How To Prepare For A Pelvic Ultrasound
Requiring a pelvic ultrasound can be quite daunting. One excellent way to stay calm and feel better about any task is to make sure you are fully prepared for it. This post aims to act as a guide to help you understand more about pelvic ultrasound as well as providing knowledge on how best to prepare for one.
What Is A Pelvic Ultrasound?
In order to fully know how to prepare for a pelvic ultrasound, it will help to understand what it actually is and what it involves. An ultrasound itself is simply an imaging technique that uses high-frequency sound waves to generate a picture of the inside of your body – without the use of x-rays. A pelvic ultrasound is just an ultrasound of the pelvis. It is used to produce images that are used to assess organs and structures within the pelvis.
There are three types of pelvic ultrasound:
- Abdominal (Transabdominal) – A transducer is placed on the abdomen using the conductive gel.
- Vaginal (Transvaginal) – A long, thin transducer is covered with the conducting gel and a plastic/latex protective covering and is inserted into the vagina.
- Rectal (Transrectal) – A small transducer is inserted into the rectum after being covered with conducting gel and a plastic/latex protective covering. Usually used for men in order to provide imaging of the prostate gland.
Why Do We Get A Pelvic Ultrasound?
A pelvic ultrasound is very useful as it provides a quick picture of the female pelvic organs and structures, like the uterus, cervix, vagina, fallopian tubes and ovaries etc. This is especially helpful as it can help assess the cause of problems that might exist, including; pelvic pain, abnormal vaginal bleeding and other menstrual issues that can occur. In addition, a pelvic ultrasound can also be used during a follow up to monitor or check a previously diagnosed condition, involving the womb or ovaries. Ultimately, the type of pelvic ultrasound procedure performed depends on the specific reason for your ultrasound, and sometimes, more than one method may be used to help get a better picture, if required.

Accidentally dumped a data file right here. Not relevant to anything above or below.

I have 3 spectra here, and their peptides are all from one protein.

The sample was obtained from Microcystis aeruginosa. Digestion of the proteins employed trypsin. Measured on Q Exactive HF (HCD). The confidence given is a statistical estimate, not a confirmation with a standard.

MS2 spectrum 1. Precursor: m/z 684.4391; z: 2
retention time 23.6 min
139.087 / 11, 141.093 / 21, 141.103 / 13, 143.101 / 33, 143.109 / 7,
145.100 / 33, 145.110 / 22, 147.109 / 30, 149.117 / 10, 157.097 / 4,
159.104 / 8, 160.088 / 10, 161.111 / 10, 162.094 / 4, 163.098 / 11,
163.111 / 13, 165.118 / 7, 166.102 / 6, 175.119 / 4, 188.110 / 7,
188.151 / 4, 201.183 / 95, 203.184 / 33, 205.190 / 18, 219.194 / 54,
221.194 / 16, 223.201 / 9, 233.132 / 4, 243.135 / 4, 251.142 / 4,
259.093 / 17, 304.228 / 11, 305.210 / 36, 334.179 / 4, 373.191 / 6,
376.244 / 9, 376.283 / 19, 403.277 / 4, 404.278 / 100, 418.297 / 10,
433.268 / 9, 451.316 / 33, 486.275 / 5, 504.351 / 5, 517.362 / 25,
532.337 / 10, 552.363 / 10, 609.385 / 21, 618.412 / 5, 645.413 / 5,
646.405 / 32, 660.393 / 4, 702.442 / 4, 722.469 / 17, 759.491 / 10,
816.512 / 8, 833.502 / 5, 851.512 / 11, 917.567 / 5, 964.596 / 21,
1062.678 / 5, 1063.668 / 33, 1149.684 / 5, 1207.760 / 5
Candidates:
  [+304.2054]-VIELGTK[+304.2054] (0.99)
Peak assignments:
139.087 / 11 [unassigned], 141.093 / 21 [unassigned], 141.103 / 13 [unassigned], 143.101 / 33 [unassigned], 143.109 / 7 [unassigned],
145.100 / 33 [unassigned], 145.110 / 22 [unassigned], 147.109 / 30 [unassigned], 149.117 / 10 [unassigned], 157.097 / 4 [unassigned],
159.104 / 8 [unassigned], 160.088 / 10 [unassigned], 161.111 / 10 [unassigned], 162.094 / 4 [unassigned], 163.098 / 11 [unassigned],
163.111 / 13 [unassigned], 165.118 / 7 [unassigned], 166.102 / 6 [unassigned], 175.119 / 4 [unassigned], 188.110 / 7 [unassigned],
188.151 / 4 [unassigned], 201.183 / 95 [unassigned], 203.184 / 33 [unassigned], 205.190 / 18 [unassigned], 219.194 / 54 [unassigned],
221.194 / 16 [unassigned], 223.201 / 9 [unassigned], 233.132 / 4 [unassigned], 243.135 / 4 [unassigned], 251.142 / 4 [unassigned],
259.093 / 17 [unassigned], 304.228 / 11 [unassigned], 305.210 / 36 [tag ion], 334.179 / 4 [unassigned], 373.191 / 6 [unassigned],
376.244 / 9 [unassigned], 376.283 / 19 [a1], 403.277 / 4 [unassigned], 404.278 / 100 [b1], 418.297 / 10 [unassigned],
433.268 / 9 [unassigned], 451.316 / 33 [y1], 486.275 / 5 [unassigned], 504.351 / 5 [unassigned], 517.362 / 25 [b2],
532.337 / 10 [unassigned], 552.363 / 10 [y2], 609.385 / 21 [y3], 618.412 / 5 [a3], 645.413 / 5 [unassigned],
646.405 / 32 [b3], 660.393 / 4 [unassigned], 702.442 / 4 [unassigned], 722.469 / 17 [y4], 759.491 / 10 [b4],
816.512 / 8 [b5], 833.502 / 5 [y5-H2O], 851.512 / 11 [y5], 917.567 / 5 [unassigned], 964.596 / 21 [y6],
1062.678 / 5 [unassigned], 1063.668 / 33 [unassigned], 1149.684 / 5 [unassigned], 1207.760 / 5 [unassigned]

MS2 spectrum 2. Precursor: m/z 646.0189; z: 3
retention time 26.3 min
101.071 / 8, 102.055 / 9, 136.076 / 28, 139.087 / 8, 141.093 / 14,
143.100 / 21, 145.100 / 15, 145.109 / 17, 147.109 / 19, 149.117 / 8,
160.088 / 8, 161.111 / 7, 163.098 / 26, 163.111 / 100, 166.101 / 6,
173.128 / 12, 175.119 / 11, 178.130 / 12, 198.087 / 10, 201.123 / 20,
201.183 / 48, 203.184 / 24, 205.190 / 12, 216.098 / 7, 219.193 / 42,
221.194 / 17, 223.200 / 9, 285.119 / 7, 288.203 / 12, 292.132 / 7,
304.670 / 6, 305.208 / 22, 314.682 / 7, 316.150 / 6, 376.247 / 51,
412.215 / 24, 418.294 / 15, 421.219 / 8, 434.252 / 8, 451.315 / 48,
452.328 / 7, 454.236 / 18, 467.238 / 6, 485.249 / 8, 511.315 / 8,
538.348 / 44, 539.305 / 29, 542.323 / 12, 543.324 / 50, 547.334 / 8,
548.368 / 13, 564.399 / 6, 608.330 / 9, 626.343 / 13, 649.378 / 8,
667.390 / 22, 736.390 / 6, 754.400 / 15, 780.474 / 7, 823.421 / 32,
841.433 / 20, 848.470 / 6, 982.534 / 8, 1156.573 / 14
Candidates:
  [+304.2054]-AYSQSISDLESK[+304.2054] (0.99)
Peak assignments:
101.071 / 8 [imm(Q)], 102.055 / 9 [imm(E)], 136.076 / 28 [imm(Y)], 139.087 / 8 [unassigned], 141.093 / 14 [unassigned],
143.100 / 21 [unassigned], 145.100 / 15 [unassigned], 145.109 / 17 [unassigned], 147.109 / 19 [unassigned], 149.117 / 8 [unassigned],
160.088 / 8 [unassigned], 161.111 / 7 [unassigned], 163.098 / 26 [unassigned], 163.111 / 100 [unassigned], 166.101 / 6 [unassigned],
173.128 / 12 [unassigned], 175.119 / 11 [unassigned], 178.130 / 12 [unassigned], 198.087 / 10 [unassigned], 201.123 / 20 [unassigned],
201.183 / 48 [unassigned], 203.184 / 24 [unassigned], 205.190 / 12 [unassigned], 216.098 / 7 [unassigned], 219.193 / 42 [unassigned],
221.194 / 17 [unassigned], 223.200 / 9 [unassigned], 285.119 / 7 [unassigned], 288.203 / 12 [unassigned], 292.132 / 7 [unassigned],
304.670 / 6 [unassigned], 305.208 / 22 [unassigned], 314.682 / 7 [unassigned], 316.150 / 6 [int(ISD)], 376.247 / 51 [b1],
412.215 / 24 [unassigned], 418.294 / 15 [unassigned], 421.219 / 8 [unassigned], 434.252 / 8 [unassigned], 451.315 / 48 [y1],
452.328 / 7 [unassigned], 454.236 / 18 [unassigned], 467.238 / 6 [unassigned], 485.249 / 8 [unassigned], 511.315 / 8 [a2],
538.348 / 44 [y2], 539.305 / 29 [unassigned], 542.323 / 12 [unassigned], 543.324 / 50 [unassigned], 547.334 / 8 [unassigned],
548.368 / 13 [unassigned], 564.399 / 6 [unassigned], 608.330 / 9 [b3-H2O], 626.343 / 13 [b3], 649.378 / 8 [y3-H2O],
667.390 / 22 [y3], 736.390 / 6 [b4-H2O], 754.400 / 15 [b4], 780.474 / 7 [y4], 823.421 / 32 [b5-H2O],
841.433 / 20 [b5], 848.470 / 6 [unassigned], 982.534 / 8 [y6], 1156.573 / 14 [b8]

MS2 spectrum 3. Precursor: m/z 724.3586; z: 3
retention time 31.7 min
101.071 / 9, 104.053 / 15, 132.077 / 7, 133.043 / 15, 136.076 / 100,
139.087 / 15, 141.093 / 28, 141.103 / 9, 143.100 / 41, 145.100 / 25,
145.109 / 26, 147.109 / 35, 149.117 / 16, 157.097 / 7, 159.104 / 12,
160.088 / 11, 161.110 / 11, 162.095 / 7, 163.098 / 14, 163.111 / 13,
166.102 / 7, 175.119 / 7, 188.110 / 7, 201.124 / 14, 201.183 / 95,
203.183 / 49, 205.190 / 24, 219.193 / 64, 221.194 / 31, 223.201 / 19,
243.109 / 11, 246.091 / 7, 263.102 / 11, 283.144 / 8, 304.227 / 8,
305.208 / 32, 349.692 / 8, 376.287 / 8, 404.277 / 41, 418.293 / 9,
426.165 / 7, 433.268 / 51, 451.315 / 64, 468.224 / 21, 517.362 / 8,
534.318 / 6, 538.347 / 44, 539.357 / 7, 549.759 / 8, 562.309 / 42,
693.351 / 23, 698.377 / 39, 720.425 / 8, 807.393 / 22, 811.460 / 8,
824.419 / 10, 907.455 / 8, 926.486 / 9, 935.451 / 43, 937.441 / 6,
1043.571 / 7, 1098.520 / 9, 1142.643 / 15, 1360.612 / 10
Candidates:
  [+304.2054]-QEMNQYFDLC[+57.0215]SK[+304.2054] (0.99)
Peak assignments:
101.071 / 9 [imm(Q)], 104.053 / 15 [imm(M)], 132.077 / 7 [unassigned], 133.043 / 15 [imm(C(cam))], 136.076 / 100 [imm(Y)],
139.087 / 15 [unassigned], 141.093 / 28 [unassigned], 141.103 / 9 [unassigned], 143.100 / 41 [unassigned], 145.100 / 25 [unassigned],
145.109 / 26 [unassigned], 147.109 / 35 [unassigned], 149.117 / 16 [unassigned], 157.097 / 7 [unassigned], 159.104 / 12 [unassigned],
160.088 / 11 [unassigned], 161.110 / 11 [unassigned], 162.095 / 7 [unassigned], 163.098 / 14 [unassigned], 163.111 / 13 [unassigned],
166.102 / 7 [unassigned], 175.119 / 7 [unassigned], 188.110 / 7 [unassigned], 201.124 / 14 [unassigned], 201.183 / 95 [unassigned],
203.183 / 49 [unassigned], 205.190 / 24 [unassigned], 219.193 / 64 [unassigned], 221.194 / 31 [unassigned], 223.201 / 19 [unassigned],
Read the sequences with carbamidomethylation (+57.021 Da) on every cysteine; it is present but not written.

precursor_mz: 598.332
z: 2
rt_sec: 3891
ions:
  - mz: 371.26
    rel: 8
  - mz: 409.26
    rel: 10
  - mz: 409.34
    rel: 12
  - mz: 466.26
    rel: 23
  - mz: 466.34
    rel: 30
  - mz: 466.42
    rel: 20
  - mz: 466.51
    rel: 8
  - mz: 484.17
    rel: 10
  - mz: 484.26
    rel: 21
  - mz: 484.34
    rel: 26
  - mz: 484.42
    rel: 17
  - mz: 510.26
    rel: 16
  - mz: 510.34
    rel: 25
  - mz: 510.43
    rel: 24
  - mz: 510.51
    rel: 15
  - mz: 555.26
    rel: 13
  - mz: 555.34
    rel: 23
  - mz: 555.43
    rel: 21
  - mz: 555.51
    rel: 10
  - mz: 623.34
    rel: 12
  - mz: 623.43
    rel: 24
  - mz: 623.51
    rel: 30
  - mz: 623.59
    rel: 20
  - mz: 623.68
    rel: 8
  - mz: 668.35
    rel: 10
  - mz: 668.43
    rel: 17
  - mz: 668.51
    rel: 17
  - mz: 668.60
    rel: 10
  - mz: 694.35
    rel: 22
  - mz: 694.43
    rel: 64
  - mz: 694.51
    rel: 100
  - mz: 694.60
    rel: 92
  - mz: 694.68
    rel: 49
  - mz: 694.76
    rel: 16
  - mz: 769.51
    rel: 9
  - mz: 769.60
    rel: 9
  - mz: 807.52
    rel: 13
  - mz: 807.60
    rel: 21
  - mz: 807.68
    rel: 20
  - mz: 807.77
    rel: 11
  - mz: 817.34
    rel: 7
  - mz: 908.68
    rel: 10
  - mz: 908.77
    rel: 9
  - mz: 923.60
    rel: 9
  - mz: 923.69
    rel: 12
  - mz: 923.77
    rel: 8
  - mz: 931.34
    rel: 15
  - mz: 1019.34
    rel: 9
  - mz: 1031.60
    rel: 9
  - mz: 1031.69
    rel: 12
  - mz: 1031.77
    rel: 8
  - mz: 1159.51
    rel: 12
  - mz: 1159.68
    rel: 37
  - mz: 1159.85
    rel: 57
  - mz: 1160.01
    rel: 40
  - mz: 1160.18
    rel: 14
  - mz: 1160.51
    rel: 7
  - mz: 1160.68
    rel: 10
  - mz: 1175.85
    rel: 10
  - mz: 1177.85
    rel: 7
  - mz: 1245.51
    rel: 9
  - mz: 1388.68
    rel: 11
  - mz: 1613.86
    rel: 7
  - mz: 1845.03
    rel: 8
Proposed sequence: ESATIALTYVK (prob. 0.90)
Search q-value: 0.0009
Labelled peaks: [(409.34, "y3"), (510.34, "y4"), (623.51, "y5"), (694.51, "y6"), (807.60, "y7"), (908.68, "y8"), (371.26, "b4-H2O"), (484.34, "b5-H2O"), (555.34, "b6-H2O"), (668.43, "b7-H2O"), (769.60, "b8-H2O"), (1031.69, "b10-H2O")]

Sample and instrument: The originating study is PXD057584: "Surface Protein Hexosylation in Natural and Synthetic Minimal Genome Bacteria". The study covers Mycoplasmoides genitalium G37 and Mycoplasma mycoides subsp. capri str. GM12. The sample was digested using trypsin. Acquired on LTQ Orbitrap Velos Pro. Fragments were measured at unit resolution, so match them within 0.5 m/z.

How is a Pelvic Ultrasound performed?
In order to mentally prepare for your pelvic ultrasound it would help to understand what happens in a typical procedure. For a transabdominal pelvic ultrasound, you will be asked to lie down and position yourself on your back. You will then need to remove your clothing or gown to expose your abdomen and pelvic region. Tissue paper is used to protect your clothes from the gel applied to your abdomen. Once the gel has been applied, the transducer or probe will be placed on your abdomen and moved around to locate and get a picture of your pelvic organs. Pressure will be applied from time to time in order to get the best results of the ultrasound which might be a little uncomfortable, but quite often this is not the case.
Now for a transvaginal pelvic scan on the other hand, you will need to ensure that you empty your bladder right before the procedure. You will then be asked to undress from the waist down, and lay on your back placed in a position that allows the exam to be performed easily. Next, the probe will be covered with a protective sheath together with a lubricating gel and gently inserted into your vagina. It is then gently moved around to get a clear picture of the uterus and ovaries.
How To Prepare For Your Pelvic Ultrasound
Generally there isn’t much required with regard to preparing for a pelvic ultrasound. That said it depends upon what may follow your ultrasound. For example, if another procedure that follows your exam requires anesthesia, you may be required to fast beforehand.
For a transabdominal pelvic ultrasound, you will need to drink two pints of clear non-fizzy fluids, e.g. water, at least one hour before your appointment. The reason for this is because, a full bladder makes your organs show up more clearly in the picture. Try not to empty your bladder until after the procedure, which is usually only around 15 to 30 minutes.
For a transvaginal ultrasound however, as mentioned above you should empty your bladder – and right before the procedure. It is best to also wear loose and comfortable clothing to your examination, though you might need to wear a gown instead, depending on what is required. Your doctor will detail the whole procedure to you anyway as well as allow you to ask any questions you might have.